This article is a US Government work and is in the public domain in the USA.
RELATIONS BETWEEN ALTERED STREAMFLOW VARIABILITY AND FISH ASSEMBLAGES IN EASTERN USA STREAMS†
Article first published online: 20 MAY 2011
Published in 2011 by John Wiley & Sons, Ltd.
River Research and Applications
Volume 28, Issue 9, pages 1359–1368, November 2012
How to Cite
Meador, M. R. and Carlisle, D. M. (2012), RELATIONS BETWEEN ALTERED STREAMFLOW VARIABILITY AND FISH ASSEMBLAGES IN EASTERN USA STREAMS. River Res. Applic., 28: 1359–1368. doi: 10.1002/rra.1534
- Issue published online: 24 OCT 2012
- Article first published online: 20 MAY 2011
- Manuscript Accepted: 6 APR 2011
- Manuscript Revised: 25 MAR 2011
- Manuscript Received: 4 NOV 2010
- natural flow regime;
- predictive models;
- hydrologic modification;
- fish assemblages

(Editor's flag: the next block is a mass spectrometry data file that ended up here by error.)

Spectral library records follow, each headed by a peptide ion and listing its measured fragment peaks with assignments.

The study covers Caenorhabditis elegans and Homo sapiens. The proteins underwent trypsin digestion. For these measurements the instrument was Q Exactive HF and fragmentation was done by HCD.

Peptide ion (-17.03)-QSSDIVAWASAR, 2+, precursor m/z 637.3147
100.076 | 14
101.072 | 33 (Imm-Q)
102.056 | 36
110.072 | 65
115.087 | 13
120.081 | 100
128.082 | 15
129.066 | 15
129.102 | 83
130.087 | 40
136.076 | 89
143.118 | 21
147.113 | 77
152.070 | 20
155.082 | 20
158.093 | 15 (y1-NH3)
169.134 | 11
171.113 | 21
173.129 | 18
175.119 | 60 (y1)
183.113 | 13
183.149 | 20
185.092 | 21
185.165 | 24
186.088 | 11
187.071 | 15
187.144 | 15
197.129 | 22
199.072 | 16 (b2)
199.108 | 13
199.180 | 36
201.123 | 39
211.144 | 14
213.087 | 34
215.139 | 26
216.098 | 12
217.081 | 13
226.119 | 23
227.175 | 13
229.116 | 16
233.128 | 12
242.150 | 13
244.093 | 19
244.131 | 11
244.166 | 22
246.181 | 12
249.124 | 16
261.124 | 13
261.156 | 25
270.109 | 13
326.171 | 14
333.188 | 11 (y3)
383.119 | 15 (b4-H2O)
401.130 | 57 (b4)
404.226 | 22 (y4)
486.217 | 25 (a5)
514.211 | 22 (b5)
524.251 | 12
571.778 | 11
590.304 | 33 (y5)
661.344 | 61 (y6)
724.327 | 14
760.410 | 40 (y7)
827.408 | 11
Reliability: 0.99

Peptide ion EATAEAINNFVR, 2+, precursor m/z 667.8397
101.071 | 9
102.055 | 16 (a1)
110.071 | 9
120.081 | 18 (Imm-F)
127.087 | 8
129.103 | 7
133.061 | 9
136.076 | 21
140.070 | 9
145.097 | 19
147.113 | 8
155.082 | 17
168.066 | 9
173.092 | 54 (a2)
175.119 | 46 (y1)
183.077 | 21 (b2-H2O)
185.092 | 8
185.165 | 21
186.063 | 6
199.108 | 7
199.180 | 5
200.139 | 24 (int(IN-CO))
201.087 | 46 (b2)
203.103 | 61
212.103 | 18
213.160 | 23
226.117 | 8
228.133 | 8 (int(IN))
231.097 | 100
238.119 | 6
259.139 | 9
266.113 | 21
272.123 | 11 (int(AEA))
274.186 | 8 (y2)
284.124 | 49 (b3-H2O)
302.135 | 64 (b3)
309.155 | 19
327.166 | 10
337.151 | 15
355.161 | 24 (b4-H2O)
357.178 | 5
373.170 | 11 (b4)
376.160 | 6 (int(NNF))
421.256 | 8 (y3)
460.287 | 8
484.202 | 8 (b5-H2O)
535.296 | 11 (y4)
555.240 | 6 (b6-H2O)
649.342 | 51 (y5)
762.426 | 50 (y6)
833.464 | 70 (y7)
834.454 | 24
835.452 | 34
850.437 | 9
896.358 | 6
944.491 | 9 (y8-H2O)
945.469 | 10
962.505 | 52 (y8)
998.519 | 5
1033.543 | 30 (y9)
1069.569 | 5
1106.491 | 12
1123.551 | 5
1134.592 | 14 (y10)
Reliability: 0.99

Although altered streamflow has been implicated as a major factor affecting fish assemblages, understanding the extent of streamflow alteration has required quantifying attributes of the natural flow regime. We used predictive models to quantify deviation from expected natural streamflow variability for streams in the eastern USA. Sites with >25% change in mean daily streamflow variability compared with what would be expected in a minimally disturbed environment were defined as having altered streamflow variability, based on the 10th and 90th percentiles of the distribution of streamflow variability at 1279 hydrological reference sites. We also used predictive models to assess fish assemblage condition and native species loss based on the proportion of expected native fish species that were observed. Of the 97 sites, 49 (50.5%) were classified as altered with reduced streamflow variability, whereas no sites had increased streamflow variability. Reduced streamflow variability was related to a 35% loss in native fish species, on average, and a >50% loss of species with a preference for riffle habitats. Conditional probability analysis indicated that the probability of fish assemblage impairment increased as the severity of altered streamflow variability increased. Reservoir storage capacity and wastewater discharges were important predictors of reduced streamflow variability as revealed by random forest analysis. Management and conservation of streams will require careful consideration of natural streamflow variation and potential factors contributing to altered streamflow within the entire watershed to limit the loss of critical stream habitats and fish species uniquely adapted to live in those habitats. Published in 2011 by John Wiley & Sons, Ltd.